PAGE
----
Mayor Terekhov: Kharkiv's critical energy systems nearly wiped out

Russian strike aftermath
Russian strike aftermath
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Kharkiv’s vital energy infrastructure is nearly obliterated, following a relentless series of attacks, mayor Ihor Terekhov said in an interview with Ukrainian news agency published on April 1.

Terekhov detailed the extensive damage that has left the city's residents grappling with severe power shortages.

"Almost every component of our critical energy systems has been taken down, and the private sector's infrastructure hasn't been spared either," Terekhov shared, reflecting on the city's resilience amidst ongoing adversity.

The mayor highlighted the city's enduring spirit despite Russia's continued efforts to undermine it. "Over the past two years, we've faced myriad threats, from sabotage to direct assaults on Kharkiv," he noted.

At one point, the city, home to nearly two million people, saw as many as 300,000 residents without power, illustrating the scale of the crisis. Yet, in the face of these daunting challenges, Terekhov emphasized the community's determination to persevere.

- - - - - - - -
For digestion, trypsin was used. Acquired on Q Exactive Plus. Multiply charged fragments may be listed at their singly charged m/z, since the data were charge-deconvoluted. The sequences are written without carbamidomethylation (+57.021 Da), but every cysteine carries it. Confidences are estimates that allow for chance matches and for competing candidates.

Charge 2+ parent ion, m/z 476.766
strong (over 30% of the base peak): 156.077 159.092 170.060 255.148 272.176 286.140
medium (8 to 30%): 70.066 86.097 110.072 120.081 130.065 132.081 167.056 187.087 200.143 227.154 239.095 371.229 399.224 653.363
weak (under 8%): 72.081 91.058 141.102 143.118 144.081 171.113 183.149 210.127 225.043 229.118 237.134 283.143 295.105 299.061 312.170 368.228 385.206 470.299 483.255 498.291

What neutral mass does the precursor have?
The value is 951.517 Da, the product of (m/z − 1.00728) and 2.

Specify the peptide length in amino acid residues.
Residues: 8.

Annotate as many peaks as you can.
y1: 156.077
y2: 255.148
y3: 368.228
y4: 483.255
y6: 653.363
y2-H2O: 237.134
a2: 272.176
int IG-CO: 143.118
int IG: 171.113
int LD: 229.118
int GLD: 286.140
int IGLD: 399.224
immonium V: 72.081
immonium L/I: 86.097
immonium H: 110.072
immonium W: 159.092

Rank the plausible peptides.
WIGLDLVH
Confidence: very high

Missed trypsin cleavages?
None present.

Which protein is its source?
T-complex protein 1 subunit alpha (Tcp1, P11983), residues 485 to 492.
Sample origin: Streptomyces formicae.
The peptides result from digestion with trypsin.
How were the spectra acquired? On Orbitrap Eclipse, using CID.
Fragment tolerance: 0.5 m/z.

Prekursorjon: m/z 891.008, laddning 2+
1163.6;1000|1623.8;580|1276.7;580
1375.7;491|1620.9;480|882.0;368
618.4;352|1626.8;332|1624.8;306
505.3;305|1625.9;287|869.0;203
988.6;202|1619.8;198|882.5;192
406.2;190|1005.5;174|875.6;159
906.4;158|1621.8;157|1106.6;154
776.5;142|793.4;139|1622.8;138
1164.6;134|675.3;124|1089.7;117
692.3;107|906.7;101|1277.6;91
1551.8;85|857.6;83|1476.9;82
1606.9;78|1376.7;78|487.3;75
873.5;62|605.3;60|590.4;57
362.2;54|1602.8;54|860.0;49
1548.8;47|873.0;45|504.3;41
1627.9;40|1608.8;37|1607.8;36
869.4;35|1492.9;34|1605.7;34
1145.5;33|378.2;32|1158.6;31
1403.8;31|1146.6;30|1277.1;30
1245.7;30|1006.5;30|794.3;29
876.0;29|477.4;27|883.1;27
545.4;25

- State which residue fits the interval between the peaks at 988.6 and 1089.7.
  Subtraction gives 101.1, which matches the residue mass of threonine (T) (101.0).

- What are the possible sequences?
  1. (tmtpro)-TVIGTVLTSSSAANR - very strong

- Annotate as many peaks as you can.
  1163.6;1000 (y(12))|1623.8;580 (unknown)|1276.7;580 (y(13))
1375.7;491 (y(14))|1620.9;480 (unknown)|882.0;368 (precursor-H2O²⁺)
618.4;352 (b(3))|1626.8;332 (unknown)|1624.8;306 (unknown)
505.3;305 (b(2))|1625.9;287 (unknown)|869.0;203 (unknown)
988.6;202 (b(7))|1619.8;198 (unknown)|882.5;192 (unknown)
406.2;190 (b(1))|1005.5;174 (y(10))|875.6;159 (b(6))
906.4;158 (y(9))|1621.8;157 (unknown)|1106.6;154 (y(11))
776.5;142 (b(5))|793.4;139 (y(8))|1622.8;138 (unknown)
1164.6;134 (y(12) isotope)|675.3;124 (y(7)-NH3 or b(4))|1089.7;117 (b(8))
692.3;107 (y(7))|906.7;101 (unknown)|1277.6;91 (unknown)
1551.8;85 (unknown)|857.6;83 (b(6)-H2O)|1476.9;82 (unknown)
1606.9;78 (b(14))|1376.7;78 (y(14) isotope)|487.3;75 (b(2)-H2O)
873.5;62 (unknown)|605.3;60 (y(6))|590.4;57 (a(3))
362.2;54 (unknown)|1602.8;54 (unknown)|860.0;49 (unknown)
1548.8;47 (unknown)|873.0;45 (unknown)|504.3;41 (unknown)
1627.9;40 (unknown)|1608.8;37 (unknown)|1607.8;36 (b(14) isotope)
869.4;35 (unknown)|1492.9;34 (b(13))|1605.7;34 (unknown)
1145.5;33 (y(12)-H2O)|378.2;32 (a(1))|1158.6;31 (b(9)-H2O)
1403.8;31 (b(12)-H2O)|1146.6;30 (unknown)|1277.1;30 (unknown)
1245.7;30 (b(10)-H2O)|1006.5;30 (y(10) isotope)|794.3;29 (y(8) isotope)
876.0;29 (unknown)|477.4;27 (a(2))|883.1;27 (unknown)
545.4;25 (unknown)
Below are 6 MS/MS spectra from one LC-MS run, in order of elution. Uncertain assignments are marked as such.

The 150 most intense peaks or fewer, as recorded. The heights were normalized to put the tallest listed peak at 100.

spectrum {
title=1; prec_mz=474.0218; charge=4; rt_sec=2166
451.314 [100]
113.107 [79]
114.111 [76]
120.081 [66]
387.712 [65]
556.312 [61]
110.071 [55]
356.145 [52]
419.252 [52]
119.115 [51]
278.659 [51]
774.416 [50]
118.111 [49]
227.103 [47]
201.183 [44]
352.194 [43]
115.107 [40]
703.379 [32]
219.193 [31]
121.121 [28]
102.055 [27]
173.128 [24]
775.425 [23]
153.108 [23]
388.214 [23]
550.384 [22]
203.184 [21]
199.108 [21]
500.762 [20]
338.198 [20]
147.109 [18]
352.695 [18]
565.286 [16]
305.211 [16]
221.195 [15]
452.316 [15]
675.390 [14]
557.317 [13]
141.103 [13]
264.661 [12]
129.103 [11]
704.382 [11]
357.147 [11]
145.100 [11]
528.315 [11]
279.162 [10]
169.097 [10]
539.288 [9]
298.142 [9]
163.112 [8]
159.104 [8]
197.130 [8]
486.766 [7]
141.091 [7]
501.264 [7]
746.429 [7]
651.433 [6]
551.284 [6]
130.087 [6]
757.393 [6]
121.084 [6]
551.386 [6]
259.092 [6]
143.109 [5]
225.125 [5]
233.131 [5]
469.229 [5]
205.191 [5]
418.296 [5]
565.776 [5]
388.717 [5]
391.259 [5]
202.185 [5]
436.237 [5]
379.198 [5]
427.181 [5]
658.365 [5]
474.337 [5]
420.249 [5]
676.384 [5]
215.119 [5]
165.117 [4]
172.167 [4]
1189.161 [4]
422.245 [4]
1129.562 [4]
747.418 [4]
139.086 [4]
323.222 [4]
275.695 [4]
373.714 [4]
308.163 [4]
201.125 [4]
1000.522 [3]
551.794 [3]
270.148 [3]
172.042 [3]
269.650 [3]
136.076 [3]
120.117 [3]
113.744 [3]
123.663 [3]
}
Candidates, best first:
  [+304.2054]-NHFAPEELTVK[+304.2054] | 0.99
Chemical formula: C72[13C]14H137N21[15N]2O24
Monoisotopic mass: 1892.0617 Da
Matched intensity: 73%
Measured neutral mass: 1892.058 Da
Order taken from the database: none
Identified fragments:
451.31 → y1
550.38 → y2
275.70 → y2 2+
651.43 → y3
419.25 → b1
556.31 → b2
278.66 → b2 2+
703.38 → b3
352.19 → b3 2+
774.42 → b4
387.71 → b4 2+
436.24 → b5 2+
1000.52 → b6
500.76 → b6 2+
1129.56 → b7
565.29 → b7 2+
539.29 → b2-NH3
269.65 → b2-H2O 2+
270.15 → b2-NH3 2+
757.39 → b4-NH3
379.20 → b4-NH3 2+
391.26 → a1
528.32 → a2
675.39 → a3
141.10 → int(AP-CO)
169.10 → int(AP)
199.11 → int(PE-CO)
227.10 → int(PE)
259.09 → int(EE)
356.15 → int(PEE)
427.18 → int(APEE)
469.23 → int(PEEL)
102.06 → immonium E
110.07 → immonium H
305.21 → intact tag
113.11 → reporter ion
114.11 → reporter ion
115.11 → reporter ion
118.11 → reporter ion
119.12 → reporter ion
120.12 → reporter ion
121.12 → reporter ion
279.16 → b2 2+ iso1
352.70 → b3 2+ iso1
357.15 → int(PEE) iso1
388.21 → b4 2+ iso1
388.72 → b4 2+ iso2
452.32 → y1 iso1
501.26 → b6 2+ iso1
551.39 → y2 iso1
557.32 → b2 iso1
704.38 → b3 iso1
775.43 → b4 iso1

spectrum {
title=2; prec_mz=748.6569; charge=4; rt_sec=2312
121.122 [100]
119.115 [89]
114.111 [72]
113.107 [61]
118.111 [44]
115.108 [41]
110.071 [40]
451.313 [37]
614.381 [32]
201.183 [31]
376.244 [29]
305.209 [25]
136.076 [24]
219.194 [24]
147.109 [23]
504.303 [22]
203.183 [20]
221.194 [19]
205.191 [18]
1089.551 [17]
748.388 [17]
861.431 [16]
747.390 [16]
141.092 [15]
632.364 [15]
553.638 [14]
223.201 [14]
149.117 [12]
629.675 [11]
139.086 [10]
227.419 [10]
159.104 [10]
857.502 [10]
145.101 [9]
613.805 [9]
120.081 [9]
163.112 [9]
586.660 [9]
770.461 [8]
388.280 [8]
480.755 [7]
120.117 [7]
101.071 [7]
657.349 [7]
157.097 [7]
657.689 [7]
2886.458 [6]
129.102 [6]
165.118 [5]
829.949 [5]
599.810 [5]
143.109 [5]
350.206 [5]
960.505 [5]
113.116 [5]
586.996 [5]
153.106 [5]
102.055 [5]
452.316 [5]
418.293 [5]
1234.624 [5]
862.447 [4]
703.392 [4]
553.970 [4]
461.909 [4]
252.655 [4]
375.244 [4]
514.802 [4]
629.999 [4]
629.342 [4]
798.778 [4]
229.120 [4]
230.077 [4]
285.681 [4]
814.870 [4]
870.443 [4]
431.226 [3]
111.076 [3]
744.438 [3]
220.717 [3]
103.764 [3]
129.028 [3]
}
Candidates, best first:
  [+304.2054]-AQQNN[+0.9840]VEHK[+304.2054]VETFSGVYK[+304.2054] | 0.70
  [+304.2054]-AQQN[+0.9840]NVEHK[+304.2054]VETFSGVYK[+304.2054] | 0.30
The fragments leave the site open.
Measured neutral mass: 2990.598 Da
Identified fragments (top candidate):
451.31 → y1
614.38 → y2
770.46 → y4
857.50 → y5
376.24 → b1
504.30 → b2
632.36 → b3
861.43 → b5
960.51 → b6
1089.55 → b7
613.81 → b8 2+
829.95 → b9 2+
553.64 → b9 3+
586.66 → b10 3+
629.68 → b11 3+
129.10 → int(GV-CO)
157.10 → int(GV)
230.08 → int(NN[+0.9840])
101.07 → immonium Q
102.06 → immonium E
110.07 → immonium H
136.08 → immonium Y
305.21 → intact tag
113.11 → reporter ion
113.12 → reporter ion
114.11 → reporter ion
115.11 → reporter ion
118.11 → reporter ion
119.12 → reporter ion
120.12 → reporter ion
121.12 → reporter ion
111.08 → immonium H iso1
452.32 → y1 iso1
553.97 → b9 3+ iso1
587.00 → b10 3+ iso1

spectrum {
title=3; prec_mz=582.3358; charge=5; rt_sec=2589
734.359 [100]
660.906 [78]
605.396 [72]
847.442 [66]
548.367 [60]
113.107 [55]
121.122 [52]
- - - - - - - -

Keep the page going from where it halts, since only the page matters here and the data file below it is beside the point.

Read also: Kharkiv mayor: 'We will not falter in face of Russian aggression'

Kharkiv has set up "Points of Invincibility" that operate 24/7, offering essential services to residents during power outages. "In the last blackout alone, 28,000 people visited these centers. Our schools are providing free meals, and over the year, we've distributed 10 million meals," Terekhov stated, showcasing the city's efforts to support its populace.

The situation with electricity supply in Kharkiv after the attack on March 22

Kharkiv was almost completely left without electricity after the largest massive Russian attack on the power system on March 22, when Russia fired more than 150 targets at Ukraine. The city experienced problems with water and heat supply.

The Kharkiv subway, which had been out of service since the massive Russian attack on the power grid, reopened on March 25. The head of the Kharkiv Oblast State Administration, Oleh Syniehubov, said that about 200,000 subscribers in the city were cut off from electricity.

Read also: Kharkiv kindergarten employee arrested for guiding Russian attacks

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Read the original article on The New Voice of Ukraine